Following the end of the Cold War, production of weapons materials ceased and the remaining production reactors were shut down. Tritium purification and loading operations have continued, but the main mission of SRS for the past two decades has been nuclear waste management and environmental cleanup. The cleanup of SRS has already cost tens of billions of dollars and no end is yet in sight.
The MOX Fiasco
The MOX facility at the SRS is now vastly over budget, and a slow erosion of the basic terms of the underlying agreement with Russia are set to produce results which are the opposite of those intended.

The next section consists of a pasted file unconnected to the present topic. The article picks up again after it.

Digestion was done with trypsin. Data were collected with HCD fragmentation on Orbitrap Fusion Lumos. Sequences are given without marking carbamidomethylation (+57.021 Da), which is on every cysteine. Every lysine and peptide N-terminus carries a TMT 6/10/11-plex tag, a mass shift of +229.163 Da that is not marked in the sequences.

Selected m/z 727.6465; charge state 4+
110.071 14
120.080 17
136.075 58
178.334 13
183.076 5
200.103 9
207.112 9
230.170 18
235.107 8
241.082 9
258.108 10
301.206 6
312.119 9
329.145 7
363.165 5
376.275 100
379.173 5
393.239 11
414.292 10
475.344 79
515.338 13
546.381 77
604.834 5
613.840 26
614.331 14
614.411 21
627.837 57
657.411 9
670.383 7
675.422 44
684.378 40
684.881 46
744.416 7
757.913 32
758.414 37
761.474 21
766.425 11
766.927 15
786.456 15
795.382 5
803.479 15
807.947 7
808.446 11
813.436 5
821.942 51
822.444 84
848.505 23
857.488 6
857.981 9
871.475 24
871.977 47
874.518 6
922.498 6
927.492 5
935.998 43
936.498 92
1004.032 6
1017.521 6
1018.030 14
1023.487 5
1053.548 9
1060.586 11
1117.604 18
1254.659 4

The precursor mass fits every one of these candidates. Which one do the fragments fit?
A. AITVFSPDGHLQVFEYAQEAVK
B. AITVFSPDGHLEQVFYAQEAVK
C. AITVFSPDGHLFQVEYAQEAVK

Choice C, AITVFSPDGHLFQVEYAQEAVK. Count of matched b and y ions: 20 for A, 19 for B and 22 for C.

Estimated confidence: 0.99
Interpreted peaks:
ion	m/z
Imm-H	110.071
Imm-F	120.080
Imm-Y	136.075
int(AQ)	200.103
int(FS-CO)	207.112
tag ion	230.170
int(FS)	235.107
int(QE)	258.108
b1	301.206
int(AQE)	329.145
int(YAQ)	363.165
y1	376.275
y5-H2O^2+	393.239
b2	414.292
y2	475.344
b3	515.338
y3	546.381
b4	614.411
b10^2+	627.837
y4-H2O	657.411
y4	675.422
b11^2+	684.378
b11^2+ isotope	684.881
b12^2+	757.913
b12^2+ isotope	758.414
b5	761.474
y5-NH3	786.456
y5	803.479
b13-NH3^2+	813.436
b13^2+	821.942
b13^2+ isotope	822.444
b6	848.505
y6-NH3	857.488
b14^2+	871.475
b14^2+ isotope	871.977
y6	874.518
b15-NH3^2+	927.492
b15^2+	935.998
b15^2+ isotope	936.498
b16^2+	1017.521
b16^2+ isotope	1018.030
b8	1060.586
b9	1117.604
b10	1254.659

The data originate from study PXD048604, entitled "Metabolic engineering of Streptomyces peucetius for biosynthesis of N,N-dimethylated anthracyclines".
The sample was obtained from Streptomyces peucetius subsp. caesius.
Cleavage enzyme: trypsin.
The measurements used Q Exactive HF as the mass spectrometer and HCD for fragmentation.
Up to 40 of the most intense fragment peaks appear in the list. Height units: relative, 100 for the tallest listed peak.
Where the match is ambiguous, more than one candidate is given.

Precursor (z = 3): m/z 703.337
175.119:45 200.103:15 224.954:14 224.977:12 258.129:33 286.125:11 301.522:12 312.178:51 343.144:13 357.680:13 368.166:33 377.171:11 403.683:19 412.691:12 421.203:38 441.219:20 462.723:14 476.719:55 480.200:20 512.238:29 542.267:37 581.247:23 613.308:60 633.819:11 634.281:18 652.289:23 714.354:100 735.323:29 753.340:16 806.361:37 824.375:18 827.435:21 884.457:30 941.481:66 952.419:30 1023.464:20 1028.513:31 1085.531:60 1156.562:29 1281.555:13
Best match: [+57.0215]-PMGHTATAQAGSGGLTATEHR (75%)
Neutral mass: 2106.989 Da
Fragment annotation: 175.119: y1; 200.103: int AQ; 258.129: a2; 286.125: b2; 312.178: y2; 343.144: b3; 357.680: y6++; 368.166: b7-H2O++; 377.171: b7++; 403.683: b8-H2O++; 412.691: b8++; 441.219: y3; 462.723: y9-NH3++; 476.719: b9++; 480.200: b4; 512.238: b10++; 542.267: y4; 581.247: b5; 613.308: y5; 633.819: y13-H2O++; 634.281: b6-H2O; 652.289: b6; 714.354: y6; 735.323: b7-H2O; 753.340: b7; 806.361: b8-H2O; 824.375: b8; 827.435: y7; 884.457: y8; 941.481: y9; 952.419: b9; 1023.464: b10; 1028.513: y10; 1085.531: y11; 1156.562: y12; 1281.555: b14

Read how this happened, and get the latest updates to the story on our MOX page.

Augusta Chronicle July 9:
White House threatens veto of House bill with MOX construction funding

In the late 1990s, SRS acquired a new mission in a non-proliferation deal with the Russians that remains controversial- 'disposition' of 34 metric tons of excess weapons-grade plutonium by converting it into plutonium-uranium mixed oxide (MOX) fuel for use in commercial nuclear reactors. Use of this technology in the civil sector creates inventories of separated plutonium potentially usable in weapons, and thus has significant negative implications for nuclear security and non-proliferation. A Mixed Oxide (MOX) Fuel Fabrication Facility (MFFF) is currently under construction at SRS, which is slated to cost at least $5 billion. Operation of the MFFF will require weapons plutonium feedstock that has been converted from metallic to oxide form. This in turn will require construction of a Pit Disassembly and Conversion Facility (PDCF), currently estimated to cost $2 billion.